Dubai bus accident: Incorrect placement of height barrier blamed for crash that killed 17 people, including 12 Indians

  • The lawyers of the Omani bus driver have told a UAE court that the restriction bar violated the GCC safety guidelines because of which the mishap occurred

  • 12 Indians were among the 17 people killed in the horrific bus accident when the bus wrongly entered a road not designated for buses and crashed into a height barrier

  • The other deceased include two Pakistanis, one Omani and one Filipina

Dubai: The lawyers of the Omani bus driver, who rammed the vehicle into a height barrier in Dubai that killed 17 people including 12 Indians, have told a UAE court that the restriction bar violated the GCC safety guidelines.

Twelve Indians were among the 17 people killed in the horrific bus accident on 7 June when the bus, coming from Oman, wrongly entered a road not designated for buses and crashed into a height barrier that cut the left side of the bus and killed passengers sitting on that side.

The other deceased include two Pakistanis, one Omani and one Filipina.

Mohammad Al Tamimi, one of the two lawyers representing the driver, told the Dubai Traffic Court that the distance between the warning signboard and the height barrier was only 12 metres, the Gulf News reported on Tuesday.

 Dubai bus accident: Incorrect placement of height barrier blamed for crash that killed 17 people, including 12 Indians

Representational image. Reuters

“The mistake is in the place of the height barrier according to the pictures in the accident scene. The Gulf Cooperation Council (GCC) guideline for positioning advance warning signs states that if the road's speed limit is 60 kilometres per hour, then the distance between the signboard or height restriction chain and the height barrier should be 60 metres, not 12 metres in our case,” Al Tamimi told the court.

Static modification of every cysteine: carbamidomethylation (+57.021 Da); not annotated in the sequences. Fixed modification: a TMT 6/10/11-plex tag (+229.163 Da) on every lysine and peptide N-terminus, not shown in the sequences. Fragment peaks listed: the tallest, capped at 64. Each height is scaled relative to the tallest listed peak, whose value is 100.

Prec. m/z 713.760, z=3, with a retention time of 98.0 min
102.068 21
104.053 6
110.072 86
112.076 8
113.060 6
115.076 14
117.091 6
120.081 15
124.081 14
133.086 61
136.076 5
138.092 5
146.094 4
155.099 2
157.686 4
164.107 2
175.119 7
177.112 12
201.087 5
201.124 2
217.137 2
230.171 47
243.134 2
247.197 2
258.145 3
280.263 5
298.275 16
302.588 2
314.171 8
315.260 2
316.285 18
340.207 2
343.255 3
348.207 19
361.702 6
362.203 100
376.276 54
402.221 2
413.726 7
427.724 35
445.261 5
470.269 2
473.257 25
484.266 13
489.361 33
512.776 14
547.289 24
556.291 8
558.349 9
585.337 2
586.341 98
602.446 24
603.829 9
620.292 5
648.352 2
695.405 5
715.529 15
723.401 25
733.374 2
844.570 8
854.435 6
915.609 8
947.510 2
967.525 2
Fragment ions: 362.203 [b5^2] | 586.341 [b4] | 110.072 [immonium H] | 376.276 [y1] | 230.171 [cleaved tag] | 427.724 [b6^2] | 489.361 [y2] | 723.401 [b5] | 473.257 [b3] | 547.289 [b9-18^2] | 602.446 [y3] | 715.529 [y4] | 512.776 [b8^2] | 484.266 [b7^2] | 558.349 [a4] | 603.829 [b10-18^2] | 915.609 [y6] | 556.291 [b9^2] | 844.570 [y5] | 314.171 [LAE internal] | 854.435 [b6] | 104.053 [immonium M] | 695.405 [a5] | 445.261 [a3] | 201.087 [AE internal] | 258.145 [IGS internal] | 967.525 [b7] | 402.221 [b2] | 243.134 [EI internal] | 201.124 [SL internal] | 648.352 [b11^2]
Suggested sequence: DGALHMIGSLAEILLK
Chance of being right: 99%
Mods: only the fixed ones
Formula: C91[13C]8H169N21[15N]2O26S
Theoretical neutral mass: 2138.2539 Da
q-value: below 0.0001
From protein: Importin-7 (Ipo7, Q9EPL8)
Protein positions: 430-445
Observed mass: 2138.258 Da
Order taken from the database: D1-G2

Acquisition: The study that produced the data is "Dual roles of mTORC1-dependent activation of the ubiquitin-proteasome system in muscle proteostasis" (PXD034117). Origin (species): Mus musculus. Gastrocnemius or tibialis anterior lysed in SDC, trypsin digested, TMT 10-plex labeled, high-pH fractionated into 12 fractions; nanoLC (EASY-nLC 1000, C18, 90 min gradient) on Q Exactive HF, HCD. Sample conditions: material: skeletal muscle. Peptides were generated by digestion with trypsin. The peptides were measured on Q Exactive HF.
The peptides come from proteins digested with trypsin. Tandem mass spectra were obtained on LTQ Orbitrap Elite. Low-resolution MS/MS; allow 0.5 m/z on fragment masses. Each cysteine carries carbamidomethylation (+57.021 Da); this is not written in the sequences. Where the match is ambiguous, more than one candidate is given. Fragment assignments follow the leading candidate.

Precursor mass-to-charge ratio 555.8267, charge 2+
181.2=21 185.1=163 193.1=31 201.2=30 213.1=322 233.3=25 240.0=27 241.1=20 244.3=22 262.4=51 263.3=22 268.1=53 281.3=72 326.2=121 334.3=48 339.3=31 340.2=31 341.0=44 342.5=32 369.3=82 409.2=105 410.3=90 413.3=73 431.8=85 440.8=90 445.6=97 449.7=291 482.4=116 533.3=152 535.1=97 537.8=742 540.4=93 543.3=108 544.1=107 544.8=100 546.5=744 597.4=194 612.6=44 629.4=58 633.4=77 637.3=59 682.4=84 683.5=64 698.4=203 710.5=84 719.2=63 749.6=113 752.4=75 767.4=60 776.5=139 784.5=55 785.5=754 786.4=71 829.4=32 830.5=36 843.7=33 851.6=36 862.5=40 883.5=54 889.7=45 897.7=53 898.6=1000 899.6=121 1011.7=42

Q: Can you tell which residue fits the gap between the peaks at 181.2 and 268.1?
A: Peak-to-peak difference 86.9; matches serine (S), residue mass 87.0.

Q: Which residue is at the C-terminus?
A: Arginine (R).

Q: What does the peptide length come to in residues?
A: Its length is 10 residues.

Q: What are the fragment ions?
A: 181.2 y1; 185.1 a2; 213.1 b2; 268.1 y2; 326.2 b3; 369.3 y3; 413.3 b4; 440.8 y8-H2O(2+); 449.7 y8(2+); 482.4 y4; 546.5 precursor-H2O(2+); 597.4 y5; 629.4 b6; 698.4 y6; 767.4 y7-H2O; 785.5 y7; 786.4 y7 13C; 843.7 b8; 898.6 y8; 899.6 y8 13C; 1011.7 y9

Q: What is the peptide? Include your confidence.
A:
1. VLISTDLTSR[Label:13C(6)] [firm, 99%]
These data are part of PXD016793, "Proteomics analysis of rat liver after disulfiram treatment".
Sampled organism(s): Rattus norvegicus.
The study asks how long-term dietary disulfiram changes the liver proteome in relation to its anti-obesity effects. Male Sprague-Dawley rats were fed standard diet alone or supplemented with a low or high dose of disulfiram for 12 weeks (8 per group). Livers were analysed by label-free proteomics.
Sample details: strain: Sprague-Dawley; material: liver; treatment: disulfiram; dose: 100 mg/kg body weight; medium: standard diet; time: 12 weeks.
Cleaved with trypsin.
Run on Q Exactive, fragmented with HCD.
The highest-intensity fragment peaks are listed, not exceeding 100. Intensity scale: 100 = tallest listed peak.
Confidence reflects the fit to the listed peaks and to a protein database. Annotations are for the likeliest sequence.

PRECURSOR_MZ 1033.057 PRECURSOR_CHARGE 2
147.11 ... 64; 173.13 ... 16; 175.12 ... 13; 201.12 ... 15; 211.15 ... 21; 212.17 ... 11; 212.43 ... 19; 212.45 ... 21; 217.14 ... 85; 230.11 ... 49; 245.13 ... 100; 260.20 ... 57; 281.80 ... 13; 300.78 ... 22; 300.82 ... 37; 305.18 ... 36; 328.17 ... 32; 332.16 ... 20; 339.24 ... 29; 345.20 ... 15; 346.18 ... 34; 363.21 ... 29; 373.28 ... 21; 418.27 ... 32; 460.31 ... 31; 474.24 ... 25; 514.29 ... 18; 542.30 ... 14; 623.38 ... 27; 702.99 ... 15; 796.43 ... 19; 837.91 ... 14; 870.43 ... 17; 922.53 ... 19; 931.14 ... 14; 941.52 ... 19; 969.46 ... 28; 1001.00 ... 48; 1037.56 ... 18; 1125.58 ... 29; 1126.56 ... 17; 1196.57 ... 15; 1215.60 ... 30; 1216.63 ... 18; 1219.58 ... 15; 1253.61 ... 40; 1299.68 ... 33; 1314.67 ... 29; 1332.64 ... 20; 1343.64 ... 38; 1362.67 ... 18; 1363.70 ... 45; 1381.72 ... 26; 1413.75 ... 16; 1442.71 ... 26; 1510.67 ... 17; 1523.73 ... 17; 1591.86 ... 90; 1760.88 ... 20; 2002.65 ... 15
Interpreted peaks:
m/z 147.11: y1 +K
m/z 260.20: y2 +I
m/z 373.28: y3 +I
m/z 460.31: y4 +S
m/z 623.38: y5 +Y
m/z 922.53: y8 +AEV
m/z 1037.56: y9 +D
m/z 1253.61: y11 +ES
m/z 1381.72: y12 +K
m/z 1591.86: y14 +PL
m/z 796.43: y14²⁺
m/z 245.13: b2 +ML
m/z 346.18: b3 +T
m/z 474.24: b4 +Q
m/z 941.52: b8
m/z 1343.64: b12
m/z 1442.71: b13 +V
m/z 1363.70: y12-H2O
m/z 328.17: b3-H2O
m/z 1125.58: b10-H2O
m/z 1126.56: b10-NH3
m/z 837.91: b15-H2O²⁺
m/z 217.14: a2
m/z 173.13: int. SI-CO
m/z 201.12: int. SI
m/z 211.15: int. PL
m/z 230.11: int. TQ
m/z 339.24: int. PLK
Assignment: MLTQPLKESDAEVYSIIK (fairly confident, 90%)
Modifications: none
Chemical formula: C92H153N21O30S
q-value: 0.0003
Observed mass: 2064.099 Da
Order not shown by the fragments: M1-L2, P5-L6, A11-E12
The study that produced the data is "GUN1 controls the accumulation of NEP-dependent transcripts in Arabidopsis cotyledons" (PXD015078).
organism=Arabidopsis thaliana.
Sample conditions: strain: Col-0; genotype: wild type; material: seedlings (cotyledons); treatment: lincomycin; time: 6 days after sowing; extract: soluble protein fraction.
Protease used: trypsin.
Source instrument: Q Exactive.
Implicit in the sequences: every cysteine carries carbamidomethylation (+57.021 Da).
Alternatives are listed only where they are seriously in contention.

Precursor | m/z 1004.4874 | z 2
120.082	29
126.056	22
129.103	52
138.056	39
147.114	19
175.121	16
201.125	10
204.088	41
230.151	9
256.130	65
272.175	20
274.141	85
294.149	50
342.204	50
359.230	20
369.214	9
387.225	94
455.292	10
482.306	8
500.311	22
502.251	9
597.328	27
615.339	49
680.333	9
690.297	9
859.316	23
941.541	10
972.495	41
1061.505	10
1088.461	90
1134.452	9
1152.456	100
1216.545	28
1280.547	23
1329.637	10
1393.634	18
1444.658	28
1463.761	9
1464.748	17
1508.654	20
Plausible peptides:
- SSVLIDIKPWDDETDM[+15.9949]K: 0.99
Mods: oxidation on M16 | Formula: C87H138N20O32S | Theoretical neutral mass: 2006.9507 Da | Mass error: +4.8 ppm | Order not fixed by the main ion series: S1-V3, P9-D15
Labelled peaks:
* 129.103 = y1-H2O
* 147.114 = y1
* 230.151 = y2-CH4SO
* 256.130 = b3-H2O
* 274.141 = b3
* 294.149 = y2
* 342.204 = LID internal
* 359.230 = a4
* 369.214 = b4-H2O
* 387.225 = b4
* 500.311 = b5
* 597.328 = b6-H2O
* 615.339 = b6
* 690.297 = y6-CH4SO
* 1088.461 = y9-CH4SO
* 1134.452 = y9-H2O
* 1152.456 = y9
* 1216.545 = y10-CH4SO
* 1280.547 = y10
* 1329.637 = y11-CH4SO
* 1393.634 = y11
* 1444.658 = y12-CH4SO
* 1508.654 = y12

According to Traffic Prosecution, the speed limit on that road is 40 kilometres per hour.

The Dubai Police blamed the 53-year-old Omani driver, who was moderately injured, for the accident, saying "at times a small mistake or negligence can lead to adverse consequences". “It was too short a distance to stop the vehicle. It is not the defendant's mistake and not his negligence. Putting the height barrier in a wrong place caused the accident,” Al Tamimi said.

Al Tamimi claimed there is no proof that the defendant was driving the bus at 94 kilometres per hour when the crash happened.

He asked the court to assign a specialised engineer from the Roads and Transport Authority (RTA) to inspect the crash site and make a report of the positioning of warning signboards and the height barrier, the report said.

Meanwhile, the second defence lawyer Mohammed Al Sabri accused the RTA of eight “mistakes” found by a report prepared by the company that owns the bus. He submitted a copy of the report to the court and requested the appointment of an expert to examine the accident location and check if the “mistakes” were committed by the RTA.

“The reason behind the accident was the solid height barrier and its positioning. The sun at the time of the accident (5 pm) blurred the signboards to the driver. The confession of the driver is not enough to convict him,” Al Sabri told the judge.

Last week, prosecutor Salah Bu Farousha Al Felasi, director of Traffic Prosecution, said the driver couldn't follow the signboards as the sunshade had obstructed his view. “He admitted to lowering the sunshade and didn't notice the signboards or warning signs, despite having used the road several times before the accident,” said Al Felasi.

“His reckless driving, not paying attention to the road and his speeding, caused the disaster,” he added. The verdict in the case is expected on 11 July, while the defendant will remain under police custody.

Updated Date: Jul 10, 2019 14:42:59 IST